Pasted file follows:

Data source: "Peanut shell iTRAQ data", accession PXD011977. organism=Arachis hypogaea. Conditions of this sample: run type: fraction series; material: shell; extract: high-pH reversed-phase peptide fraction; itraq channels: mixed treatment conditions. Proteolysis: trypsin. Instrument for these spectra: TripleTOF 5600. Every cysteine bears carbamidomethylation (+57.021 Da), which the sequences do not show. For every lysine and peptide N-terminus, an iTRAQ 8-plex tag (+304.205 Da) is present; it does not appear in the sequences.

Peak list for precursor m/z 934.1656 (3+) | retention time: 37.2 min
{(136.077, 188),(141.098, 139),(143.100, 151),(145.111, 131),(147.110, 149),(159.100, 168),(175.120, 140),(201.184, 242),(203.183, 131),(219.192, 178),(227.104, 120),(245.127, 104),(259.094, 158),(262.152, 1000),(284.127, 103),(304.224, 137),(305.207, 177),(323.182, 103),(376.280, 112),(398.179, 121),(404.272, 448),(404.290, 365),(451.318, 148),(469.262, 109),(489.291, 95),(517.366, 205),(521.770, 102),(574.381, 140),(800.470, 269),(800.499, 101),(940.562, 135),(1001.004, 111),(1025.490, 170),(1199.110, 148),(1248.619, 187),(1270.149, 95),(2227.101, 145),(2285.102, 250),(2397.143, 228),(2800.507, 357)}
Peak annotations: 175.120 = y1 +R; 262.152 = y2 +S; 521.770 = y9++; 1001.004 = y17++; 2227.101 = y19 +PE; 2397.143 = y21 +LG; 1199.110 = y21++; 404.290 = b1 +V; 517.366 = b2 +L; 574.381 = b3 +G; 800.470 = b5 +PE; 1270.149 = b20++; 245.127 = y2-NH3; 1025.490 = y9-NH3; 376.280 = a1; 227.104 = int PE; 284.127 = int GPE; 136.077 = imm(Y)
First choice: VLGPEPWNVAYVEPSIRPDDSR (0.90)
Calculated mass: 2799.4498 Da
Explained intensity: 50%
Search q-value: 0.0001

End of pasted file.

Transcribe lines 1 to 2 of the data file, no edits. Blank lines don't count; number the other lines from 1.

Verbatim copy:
Data source: "Peanut shell iTRAQ data", accession PXD011977. organism=Arachis hypogaea. Conditions of this sample: run type: fraction series; material: shell; extract: high-pH reversed-phase peptide fraction; itraq channels: mixed treatment conditions. Proteolysis: trypsin. Instrument for these spectra: TripleTOF 5600. Every cysteine bears carbamidomethylation (+57.021 Da), which the sequences do not show. For every lysine and peptide N-terminus, an iTRAQ 8-plex tag (+304.205 Da) is present; it does not appear in the sequences.

Peak list for precursor m/z 934.1656 (3+) | retention time: 37.2 min